In recent years, researchers have proven a multidisciplinary approach to chronic pain management can offer substantial and sustained pain relief.
Women are more likely to be diagnosed with chronic pain and yet, when we ask for pain management help, we’re more apt to be told that the problem is "all in our head."
Both over-the-counter and prescription medicines are frequently recommended and used for pain relief, but there are safe and effective alternatives for pain management.
Our environmental culture can set up performance expectations that lead to feelings of inadequacy. It’s important to give ourselves permission to make changes.
Overcoming opioid addiction requires access to naloxone and long-term therapy, including medication-assisted treatment.
Understanding women from the perspectives of both sex and gender are going to be critical as we look to drive sustainable change in the health arena, particularly in pain management.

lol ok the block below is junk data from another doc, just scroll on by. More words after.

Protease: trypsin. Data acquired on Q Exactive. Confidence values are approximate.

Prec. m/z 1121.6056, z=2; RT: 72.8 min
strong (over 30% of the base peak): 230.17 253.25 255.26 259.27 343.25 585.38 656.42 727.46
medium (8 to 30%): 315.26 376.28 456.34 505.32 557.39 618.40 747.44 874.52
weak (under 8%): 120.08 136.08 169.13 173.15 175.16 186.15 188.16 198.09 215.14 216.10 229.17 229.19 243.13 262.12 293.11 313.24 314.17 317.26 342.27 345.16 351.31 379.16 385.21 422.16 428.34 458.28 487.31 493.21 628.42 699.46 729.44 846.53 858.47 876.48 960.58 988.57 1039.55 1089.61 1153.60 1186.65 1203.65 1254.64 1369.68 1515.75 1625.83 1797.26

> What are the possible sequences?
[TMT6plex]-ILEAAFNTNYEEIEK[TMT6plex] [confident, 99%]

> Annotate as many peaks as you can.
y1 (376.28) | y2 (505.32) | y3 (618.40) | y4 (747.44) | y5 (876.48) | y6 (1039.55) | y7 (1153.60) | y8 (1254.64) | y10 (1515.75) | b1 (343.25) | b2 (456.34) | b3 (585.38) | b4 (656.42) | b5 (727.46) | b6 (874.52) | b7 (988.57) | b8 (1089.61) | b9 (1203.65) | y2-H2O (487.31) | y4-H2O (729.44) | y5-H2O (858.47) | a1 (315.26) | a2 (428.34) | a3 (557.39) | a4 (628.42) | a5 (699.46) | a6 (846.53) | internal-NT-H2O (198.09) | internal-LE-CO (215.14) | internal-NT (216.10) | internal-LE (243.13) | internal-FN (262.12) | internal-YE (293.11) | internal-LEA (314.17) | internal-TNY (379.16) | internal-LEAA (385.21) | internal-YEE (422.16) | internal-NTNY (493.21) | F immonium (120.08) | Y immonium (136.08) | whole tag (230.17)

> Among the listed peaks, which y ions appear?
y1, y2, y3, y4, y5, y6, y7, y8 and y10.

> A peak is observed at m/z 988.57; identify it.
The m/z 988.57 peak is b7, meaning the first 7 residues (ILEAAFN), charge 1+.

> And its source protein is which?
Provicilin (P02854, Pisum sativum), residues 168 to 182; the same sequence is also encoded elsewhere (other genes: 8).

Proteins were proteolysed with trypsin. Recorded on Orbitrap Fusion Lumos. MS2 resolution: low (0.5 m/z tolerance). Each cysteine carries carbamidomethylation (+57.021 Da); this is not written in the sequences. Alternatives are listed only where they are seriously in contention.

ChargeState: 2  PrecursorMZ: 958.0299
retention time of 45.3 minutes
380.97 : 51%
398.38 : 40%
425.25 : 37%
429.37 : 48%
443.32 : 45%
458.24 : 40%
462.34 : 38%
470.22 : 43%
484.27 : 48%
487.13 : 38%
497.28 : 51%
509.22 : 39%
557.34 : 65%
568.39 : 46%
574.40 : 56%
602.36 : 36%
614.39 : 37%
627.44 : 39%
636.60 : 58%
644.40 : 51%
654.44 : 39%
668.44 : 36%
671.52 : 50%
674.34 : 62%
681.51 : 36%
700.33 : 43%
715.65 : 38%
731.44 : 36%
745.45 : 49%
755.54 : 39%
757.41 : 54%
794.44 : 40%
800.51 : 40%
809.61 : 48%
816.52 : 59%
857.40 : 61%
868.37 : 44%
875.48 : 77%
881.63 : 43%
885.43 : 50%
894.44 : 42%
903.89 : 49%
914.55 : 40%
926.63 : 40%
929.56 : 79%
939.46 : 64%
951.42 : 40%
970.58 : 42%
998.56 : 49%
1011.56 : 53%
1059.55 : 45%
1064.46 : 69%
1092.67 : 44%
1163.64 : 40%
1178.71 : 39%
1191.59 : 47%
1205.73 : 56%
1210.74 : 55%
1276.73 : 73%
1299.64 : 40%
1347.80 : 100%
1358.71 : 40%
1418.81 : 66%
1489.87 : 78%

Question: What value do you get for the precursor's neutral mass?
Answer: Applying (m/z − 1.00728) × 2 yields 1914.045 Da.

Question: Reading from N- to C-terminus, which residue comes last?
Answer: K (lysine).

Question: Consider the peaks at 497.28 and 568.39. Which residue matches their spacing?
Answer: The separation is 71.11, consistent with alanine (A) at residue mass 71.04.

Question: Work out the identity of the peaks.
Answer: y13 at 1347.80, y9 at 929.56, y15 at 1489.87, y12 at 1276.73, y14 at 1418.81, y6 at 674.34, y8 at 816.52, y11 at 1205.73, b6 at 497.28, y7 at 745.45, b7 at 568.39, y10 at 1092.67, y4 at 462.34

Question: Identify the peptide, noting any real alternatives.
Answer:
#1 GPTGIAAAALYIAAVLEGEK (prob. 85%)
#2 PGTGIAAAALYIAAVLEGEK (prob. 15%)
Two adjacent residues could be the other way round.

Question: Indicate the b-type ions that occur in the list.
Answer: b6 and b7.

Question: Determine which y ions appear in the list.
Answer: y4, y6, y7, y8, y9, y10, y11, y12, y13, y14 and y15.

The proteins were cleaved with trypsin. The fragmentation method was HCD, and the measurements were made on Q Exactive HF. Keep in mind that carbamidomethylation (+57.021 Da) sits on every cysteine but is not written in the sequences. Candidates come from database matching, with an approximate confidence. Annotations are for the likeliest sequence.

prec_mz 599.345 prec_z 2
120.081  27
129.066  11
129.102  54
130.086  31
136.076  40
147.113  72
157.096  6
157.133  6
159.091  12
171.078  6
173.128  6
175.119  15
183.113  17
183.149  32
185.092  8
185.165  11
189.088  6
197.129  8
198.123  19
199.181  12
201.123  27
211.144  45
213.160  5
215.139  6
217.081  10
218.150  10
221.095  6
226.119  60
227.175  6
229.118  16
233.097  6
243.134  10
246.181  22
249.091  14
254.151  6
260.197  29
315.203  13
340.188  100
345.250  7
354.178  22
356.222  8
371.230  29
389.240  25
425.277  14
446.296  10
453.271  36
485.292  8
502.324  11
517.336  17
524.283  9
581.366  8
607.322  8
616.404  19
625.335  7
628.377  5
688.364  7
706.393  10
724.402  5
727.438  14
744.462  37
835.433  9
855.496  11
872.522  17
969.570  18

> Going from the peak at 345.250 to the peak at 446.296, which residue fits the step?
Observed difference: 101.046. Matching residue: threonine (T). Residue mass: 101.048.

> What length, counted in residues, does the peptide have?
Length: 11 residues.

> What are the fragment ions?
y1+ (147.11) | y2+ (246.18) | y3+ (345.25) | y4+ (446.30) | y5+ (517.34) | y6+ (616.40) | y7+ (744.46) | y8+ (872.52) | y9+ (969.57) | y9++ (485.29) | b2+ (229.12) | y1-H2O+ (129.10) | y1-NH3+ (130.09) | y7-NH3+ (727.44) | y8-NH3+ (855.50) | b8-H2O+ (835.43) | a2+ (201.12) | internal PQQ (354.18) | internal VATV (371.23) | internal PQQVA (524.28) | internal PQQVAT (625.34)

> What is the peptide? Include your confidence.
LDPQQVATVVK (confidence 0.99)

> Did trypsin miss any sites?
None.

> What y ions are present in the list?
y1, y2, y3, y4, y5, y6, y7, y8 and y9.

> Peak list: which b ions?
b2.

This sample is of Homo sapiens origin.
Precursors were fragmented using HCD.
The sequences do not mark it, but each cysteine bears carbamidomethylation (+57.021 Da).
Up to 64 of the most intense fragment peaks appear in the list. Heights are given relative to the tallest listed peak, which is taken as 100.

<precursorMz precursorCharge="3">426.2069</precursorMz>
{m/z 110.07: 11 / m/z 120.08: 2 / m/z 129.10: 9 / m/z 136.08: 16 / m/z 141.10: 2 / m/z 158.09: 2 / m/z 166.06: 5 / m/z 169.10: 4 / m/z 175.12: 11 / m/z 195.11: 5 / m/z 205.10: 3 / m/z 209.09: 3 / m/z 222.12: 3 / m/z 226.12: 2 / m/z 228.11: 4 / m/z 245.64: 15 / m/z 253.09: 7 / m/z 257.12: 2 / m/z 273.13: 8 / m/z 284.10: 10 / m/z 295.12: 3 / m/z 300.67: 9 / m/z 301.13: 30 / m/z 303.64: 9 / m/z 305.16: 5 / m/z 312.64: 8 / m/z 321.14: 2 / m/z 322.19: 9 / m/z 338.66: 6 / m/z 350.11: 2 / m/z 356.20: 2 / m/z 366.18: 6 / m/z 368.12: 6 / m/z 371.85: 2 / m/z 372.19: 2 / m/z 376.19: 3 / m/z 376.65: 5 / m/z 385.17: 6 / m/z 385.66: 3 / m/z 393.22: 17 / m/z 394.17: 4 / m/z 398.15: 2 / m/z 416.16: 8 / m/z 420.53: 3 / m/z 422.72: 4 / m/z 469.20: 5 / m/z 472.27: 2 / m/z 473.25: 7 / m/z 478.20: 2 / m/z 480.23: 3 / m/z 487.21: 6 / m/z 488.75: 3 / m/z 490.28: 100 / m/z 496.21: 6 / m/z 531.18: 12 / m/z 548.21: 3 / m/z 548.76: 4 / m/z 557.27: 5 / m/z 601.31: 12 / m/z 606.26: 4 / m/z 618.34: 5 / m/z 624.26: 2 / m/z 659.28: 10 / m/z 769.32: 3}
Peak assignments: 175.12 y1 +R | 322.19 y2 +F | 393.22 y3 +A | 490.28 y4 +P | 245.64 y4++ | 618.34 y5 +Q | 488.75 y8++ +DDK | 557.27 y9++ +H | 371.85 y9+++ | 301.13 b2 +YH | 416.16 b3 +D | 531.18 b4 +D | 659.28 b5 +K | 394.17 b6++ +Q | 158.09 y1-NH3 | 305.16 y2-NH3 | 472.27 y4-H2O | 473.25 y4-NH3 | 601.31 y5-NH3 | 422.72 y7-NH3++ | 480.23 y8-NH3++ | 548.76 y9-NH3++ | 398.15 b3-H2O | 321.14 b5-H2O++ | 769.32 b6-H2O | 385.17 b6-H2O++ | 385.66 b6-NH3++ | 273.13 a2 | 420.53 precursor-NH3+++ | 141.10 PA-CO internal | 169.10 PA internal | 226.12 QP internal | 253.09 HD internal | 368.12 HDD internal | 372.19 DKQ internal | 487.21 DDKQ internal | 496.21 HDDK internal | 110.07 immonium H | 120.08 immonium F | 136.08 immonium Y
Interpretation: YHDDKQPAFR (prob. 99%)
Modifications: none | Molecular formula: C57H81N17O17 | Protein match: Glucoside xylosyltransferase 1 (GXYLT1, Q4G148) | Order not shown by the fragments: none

Chronic pain is a real physical condition, but the reality is that sometimes, health care providers can’t relieve the pain medically. That’s when CBT can play a significant role.
In the Balance: We Need to Ensure Access to Pain Management Options While Confronting the Opioid Crisis
In recognition of Pain Awareness Month, Phyllis Greenberger, boutron’s Senior Vice President for Science and Health Policy, reflects on the importance of safeguarding the health needs of chronic pain patients while confronting the opioid crisis.
Women are more likely to have chronic pain but less likely to get the medical care they need.
boutron wants to better understand how chronic pain impacts women’s lives. Please take this brief survey.
Family caregivers are finding more community resources to help them with their caregiving and give them some respite from those unpaid duties.